Economy / 20 September 2012, 11:37am / Michael Mpofu
Pretoria - Shocking living conditions at Marikana were a crisis for democracy as they left the community feeling “fenced out” and determined not to vote in elections, according to Bench Marks Foundation head researcher David van Wyk.
Describing the miserable living conditions in the Bojanala mine belt, Van Wyk - who has been conducting research there since 2005 - told Parliament’s oversight committee on mineral resources on Wednesday that workers at Marikana’s Lonmin mine did not want to be “left out of the wealth that is created”.
The foundation is a non-profit, faith-based organisation owned by churches in SA and monitors corporate social responsibility performance. Its chairman, Bishop Jo Seoka, played a key role in mediation efforts in Marikana.
Striking miners and their families felt “alienated” from society and this was not only a crisis in democracy” but it created a “power vacuum” where anyone could assume authority, and “we don’t want that”, Van Wyk told MPs on Wednesday. They had said they would not vote in elections.
He said the mines were still racist in structure. “We have not addressed issues of race effectively,” Van Wyk said.
The foundation was briefing the committee on living conditions in mining towns, with a major focus on Marikana.
Despite SA’s vast mineral wealth, poverty levels continued to increase and living and working conditions were unbearable for most.
Van Wyk said workers were treated far better in Zimbabwe’s platinum mines, despite the political climate, and companies provided staff with three or four-bedroomed houses made of brick.
Although Lonmin mine had been one of the first mines to have its social plan approved by authorities - which included details on how it would improve infrastructure and other services in the community - it had failed to implement the majority of these goals, said Van Wyk.
He referred to a Treasury report on the Bojanala district which showed that a mere 15.1 percent of the population older than 20 had received any form of schooling, while 19.7 percent had received some primary education. This meant almost 35 percent of the adult population in the district (approximately 1.27 million people) could be regarded as fully illiterate. A mere 5.5 percent had some tertiary education.
He said the violent protests in Marikana and surrounding areas were an indication of youth discontent with the lack of education.
“After carefully following education and monitoring the jobs situation, the foundation is not surprised that communities have erupted and predicts that more such conflict situations can be expected,” Van Wyk told the committee.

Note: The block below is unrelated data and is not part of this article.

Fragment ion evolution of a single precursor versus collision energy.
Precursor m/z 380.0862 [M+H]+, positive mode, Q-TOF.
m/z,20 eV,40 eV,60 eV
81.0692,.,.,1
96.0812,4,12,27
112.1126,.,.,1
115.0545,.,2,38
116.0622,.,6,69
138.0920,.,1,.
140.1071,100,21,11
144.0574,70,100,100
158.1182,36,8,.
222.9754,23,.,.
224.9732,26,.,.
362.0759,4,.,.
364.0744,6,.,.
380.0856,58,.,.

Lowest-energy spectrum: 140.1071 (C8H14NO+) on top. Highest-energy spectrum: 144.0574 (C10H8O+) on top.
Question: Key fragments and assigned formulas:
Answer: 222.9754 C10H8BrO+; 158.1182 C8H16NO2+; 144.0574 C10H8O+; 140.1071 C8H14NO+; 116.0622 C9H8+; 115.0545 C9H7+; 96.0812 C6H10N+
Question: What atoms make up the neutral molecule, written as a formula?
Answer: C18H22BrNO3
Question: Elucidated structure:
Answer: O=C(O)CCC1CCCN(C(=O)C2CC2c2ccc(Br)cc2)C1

The water and sanitation crisis in the region was largely due to overcrowding in small RDP houses where people had built shacks attached to their homes in order to earn extra income from workers who came from out of town. This meant 15 to 20 people used the sanitation facilities in a small RDP house, which led to the filling up of sewage systems and their subsequent collapse. These had not been repaired, according to Van Wyk.
Surface water cleanliness had deteriorated and bilharzia had emerged in streams around Marikana.
Water now had to be obtained from outside the district.
Housing backlogs were sitting at almost 101 000 units, with a significant proportion in Rustenburg municipality, at 49 000. Although 22 000 houses had been completed between 2000 and 2005, it was still insufficient for the continuing increase in migrants to the region. Informal settlements and squatter camps had burgeoned.
Statistics for the HIV/Aids infection rate were hard to find, but the Bojanala district had the third-highest HIV prevalence of all districts in SA, at 35.3 percent. Only 37.7 percent of pregnant women had been tested despite this. The rise in the pandemic was due to high levels of prostitution, with sex workers from countries such as Mozambique forced to work by men who had brought them into the country. It was “an understatement to say it’s a failure of various institutions”, said DA MP Hendrik Schmidt.
He said local and provincial government had failed to manage their social responsibility.
“Too much emphasis has been placed on too few people who have become some of the richest in the world at the expense of [many].
“That is the failure of government,” Schmidt said.
Committee chairman Mpumelelo Gona said the report by the foundation was a reflection of the “obscene situation” in the mines.
The gap between CEOs and ordinary workers was far too wide.
Gona said there was great concern over the “capitalism system being applied in this country”.
“If we don’t pay attention to that [gap] we will see more Marikana situations erupt in the country,” said Gona.
Van Wyk said mining companies had sat in meetings with workers for many years but nothing much had changed. He said the government had also failed its people, especially since the Premier of the North West, Thandi Modise, had not visited Marikana since the shooting last month. “That for me is a failure,” said Van Wyk. “The problem with us is that we want people’s votes at election time and so we only see them then,” he said.
Provincial government officials in the North West were being rewarded based on the number of meetings they had attended and not on their interaction with people, Van Wyk told MPs.